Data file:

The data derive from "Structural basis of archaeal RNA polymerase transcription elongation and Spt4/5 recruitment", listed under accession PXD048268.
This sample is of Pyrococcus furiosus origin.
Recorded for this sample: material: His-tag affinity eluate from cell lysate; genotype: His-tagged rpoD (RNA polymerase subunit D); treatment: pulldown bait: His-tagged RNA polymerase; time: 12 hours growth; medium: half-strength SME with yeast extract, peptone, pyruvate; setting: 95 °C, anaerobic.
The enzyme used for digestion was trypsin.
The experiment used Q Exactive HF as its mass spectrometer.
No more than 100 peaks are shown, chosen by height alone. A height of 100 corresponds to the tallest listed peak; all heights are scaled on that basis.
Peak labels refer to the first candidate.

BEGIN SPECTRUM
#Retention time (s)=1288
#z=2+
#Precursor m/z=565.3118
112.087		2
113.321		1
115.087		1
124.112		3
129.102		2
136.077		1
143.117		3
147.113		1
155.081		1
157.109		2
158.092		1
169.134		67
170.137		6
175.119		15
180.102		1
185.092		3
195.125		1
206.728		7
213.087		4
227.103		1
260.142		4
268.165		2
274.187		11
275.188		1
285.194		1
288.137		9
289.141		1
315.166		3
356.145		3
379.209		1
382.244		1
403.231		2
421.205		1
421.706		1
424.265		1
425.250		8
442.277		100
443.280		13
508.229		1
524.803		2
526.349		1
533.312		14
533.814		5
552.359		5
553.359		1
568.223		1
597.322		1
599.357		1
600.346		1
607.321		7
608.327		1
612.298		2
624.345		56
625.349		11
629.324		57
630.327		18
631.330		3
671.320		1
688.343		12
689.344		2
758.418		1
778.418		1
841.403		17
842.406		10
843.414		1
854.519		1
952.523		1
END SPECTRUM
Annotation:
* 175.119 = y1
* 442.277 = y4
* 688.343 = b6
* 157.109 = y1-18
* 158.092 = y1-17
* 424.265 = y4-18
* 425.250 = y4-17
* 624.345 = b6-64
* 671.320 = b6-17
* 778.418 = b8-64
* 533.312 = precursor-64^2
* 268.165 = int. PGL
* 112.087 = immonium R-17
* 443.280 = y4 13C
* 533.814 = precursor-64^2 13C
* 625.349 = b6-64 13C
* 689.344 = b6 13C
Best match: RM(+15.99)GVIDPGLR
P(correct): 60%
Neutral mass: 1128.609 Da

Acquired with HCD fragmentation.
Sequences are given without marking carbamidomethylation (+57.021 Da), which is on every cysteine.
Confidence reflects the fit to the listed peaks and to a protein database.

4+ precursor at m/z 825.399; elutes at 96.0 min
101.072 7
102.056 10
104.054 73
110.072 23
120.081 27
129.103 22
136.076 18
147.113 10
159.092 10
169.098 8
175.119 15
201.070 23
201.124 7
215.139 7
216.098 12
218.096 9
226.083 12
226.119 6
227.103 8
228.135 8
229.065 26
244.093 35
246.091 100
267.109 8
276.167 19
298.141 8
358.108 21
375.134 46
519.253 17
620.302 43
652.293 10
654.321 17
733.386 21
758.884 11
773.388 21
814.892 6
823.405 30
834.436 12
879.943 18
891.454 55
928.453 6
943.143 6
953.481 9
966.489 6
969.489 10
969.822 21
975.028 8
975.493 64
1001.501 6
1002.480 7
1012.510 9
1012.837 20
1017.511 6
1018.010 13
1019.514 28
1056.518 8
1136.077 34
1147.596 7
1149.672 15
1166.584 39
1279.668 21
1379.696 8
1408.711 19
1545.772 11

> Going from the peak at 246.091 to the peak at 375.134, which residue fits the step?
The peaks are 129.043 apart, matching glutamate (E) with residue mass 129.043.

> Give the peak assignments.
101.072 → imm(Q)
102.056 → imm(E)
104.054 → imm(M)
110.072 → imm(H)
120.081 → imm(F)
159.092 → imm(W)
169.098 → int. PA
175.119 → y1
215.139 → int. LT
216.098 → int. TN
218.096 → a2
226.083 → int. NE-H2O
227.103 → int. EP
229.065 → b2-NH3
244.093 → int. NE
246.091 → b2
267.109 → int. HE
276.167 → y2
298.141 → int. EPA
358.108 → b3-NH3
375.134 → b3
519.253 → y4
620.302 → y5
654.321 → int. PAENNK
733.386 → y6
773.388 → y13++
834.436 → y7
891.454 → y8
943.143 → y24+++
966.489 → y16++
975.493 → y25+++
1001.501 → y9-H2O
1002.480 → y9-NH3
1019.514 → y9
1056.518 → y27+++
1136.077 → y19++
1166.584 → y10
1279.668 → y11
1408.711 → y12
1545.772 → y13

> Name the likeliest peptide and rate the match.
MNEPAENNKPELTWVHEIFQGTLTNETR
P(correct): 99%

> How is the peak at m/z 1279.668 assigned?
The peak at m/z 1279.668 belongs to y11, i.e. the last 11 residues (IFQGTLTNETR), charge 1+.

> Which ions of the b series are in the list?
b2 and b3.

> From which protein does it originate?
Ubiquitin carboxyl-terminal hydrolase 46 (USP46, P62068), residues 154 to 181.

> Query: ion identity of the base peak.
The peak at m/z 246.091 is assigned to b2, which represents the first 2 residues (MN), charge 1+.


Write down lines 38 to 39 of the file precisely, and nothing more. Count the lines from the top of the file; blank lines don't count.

289.141		1
315.166		3